img_0609Our hostel (Grand hostel Berlin) had good access, with a communal wet room/disabled toilet, and it was my first time using a wheelchair lift to navigate the stairs in the entrance. It takes a little longer, but 24 hour reception ensured I was never stranded, and meant than rather than five steps ruling out a whole venue, as is often the case, we could stay there.

In general, similar to London or Paris, the newer or public buildings in the city have good access, the older ones less so. Friedrichshein in East Berlin is a fun area full of bars and places to eat. With quirky areas I don’t expect great access, but most places had max one step to get in and then large enough ground floor toilets to be doable. It’s an awesome area and city, I love Germany full stop. The EU flags dotted around were a constant source of mourning (confusingly the more Brexit looms the more European I feel), but there’s a strong identity and great beer, and with such a short flight I expect I’ll visit again. A noticeable downside was that I struggled to keep up with the energy levels of my cousin, and felt guilty my fatigue held her back. But my main negative was the fact people still smoke inside bars. It’s so unfamiliar now, a decade into the smoking ban in the UK; we were leaving bars gasping for air, and as every neuro will tell you, smoking and MS aren’t a good mix. Passive smoking seems an unfair lose-lose scenario…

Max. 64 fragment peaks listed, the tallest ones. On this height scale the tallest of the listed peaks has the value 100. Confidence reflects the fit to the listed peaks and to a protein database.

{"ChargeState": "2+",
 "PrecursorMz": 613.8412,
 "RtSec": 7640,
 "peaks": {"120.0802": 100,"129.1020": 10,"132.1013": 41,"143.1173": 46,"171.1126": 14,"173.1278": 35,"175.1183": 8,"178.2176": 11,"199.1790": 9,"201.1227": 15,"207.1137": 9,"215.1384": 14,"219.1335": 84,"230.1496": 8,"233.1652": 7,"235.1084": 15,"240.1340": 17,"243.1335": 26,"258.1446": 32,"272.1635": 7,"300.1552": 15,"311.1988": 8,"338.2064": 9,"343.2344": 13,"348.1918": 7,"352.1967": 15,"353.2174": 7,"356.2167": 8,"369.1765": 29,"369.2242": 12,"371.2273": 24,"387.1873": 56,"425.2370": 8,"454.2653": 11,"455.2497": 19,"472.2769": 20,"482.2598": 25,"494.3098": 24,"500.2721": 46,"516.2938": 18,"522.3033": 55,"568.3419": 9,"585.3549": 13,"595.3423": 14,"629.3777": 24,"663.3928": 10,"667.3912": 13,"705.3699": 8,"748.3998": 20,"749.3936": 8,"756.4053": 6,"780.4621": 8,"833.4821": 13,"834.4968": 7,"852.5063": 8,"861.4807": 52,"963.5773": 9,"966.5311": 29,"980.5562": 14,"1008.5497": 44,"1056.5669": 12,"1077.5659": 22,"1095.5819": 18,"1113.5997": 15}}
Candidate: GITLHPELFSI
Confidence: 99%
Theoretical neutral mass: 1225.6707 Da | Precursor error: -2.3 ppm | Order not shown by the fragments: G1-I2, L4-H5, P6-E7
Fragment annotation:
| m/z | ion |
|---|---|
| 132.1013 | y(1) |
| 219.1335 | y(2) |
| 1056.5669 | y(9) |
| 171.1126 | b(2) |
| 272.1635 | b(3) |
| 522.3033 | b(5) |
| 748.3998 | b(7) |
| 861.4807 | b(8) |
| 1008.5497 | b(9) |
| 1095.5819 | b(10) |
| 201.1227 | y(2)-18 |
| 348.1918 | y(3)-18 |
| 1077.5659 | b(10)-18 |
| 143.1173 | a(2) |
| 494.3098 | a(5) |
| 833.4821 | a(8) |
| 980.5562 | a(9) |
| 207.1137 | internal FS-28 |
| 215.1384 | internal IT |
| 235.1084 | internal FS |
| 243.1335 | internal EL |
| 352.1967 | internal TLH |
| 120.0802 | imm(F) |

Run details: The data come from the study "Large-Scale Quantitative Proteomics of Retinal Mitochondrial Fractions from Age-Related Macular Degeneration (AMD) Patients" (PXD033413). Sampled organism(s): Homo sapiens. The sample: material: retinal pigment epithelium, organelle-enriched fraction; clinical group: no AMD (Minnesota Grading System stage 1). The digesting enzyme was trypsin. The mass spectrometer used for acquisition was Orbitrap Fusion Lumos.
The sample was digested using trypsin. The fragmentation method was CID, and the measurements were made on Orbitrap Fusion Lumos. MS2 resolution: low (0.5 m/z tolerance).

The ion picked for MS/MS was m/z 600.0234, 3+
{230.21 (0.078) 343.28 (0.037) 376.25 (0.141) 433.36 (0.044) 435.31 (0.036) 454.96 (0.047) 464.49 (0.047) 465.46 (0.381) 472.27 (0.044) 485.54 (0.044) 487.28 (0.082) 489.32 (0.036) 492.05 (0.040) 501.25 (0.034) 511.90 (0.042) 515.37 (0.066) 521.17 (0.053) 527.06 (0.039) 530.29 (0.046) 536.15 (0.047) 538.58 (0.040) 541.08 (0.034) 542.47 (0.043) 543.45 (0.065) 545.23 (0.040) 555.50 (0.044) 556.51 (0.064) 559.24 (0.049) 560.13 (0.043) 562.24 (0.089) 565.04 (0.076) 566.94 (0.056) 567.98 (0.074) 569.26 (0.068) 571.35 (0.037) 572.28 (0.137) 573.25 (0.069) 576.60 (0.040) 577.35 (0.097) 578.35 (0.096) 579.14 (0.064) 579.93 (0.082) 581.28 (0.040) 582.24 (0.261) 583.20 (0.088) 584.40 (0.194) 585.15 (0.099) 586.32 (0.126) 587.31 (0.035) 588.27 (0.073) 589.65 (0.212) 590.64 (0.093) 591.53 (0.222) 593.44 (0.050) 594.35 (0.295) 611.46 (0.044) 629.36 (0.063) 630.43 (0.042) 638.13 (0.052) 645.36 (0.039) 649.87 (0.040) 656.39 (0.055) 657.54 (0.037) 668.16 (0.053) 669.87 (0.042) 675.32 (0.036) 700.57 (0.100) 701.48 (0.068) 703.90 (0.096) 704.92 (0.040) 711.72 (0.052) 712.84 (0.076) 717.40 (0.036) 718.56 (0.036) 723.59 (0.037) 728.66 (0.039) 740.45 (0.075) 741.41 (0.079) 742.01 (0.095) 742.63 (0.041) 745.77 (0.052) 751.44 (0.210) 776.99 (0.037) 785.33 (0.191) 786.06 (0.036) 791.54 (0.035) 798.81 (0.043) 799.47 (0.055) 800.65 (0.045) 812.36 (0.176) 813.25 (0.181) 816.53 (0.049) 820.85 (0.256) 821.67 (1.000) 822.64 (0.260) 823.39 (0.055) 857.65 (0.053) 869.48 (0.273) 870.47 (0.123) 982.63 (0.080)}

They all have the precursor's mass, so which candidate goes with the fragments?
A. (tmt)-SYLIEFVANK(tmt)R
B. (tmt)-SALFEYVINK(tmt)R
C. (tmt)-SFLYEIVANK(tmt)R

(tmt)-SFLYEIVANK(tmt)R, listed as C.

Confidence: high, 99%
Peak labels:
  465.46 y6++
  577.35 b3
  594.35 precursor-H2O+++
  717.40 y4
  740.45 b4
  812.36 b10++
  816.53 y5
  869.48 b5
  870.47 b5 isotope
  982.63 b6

My unexpected favourite part of the trip though was the grungey Berlin style. For once not only did I feel that greasy hair was acceptable, but positively fashionable.

Care crisis

Ms society

Given my experience of establishing home care to move into my flat, which took an enormous amount of effort, resilience, and resulted in me writing to my MP, it felt like a moral obligation to submit my experience to the MS Society’s current campaign End the care crisis.

In sharp contrast to my involvement at the Savoy last week, it’s not glamorous. Seeking, organising, and relying on carers is at best effing tedious, and at worst, dehumanising, frightening, and distressing. To highlight the point I received a ‘consultation invitation’ from my council this week as they review their charging structures for home care, essentially looking at different ways to increase the amount paid by users. My answer to all their questions seems the same: no-one WANTS care, much less increases their visits or call lengths for amusement. This is not what we earn and save money for. It’s a necessity. My family and I have all paid taxes but have been unlucky, and now need help.

The campaign is live here including my case study. Please email your MP. Social care and local councils are struggling for funding and resource, and it’s not improving.